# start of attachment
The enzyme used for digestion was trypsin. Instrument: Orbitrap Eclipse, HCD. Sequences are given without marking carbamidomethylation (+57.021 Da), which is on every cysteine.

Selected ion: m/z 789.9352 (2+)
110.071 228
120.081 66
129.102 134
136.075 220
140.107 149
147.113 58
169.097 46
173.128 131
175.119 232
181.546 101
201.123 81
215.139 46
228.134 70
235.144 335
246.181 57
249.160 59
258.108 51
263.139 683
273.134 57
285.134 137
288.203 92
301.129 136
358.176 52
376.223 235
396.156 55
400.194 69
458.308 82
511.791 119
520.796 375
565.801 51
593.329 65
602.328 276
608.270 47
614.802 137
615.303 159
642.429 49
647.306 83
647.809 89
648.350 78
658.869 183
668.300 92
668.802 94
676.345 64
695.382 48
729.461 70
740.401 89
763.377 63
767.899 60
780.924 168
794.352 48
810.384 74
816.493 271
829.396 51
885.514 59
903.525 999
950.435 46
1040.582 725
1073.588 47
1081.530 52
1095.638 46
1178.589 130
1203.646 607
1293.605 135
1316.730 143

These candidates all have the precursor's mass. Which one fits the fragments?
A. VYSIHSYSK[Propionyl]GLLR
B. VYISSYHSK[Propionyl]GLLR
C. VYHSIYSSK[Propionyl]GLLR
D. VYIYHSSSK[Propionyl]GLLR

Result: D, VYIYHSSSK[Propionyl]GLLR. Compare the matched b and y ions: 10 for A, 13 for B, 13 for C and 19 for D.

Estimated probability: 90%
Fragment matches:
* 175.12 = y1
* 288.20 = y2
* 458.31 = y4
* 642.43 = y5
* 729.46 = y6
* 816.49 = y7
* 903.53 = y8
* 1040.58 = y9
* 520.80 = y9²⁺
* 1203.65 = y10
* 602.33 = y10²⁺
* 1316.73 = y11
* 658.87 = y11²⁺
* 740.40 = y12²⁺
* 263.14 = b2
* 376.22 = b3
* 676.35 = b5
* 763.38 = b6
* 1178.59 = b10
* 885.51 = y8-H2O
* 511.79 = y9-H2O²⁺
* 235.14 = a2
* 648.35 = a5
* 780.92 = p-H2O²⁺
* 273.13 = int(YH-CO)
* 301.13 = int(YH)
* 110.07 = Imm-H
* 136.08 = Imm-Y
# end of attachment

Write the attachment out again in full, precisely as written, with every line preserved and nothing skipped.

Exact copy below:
The enzyme used for digestion was trypsin. Instrument: Orbitrap Eclipse, HCD. Sequences are given without marking carbamidomethylation (+57.021 Da), which is on every cysteine.

Selected ion: m/z 789.9352 (2+)
110.071 228
120.081 66
129.102 134
136.075 220
140.107 149
147.113 58
169.097 46
173.128 131
175.119 232
181.546 101
201.123 81
215.139 46
228.134 70
235.144 335
246.181 57
249.160 59
258.108 51
263.139 683
273.134 57
285.134 137
288.203 92
301.129 136
358.176 52
376.223 235
396.156 55
400.194 69
458.308 82
511.791 119
520.796 375
565.801 51
593.329 65
602.328 276
608.270 47
614.802 137
615.303 159
642.429 49
647.306 83
647.809 89
648.350 78
658.869 183
668.300 92
668.802 94
676.345 64
695.382 48
729.461 70
740.401 89
763.377 63
767.899 60
780.924 168
794.352 48
810.384 74
816.493 271
829.396 51
885.514 59
903.525 999
950.435 46
1040.582 725
1073.588 47
1081.530 52
1095.638 46
1178.589 130
1203.646 607
1293.605 135
1316.730 143

These candidates all have the precursor's mass. Which one fits the fragments?
A. VYSIHSYSK[Propionyl]GLLR
B. VYISSYHSK[Propionyl]GLLR
C. VYHSIYSSK[Propionyl]GLLR
D. VYIYHSSSK[Propionyl]GLLR

Result: D, VYIYHSSSK[Propionyl]GLLR. Compare the matched b and y ions: 10 for A, 13 for B, 13 for C and 19 for D.

Estimated probability: 90%
Fragment matches:
* 175.12 = y1
* 288.20 = y2
* 458.31 = y4
* 642.43 = y5
* 729.46 = y6
* 816.49 = y7
* 903.53 = y8
* 1040.58 = y9
* 520.80 = y9²⁺
* 1203.65 = y10
* 602.33 = y10²⁺
* 1316.73 = y11
* 658.87 = y11²⁺
* 740.40 = y12²⁺
* 263.14 = b2
* 376.22 = b3
* 676.35 = b5
* 763.38 = b6
* 1178.59 = b10
* 885.51 = y8-H2O
* 511.79 = y9-H2O²⁺
* 235.14 = a2
* 648.35 = a5
* 780.92 = p-H2O²⁺
* 273.13 = int(YH-CO)
* 301.13 = int(YH)
* 110.07 = Imm-H
* 136.08 = Imm-Y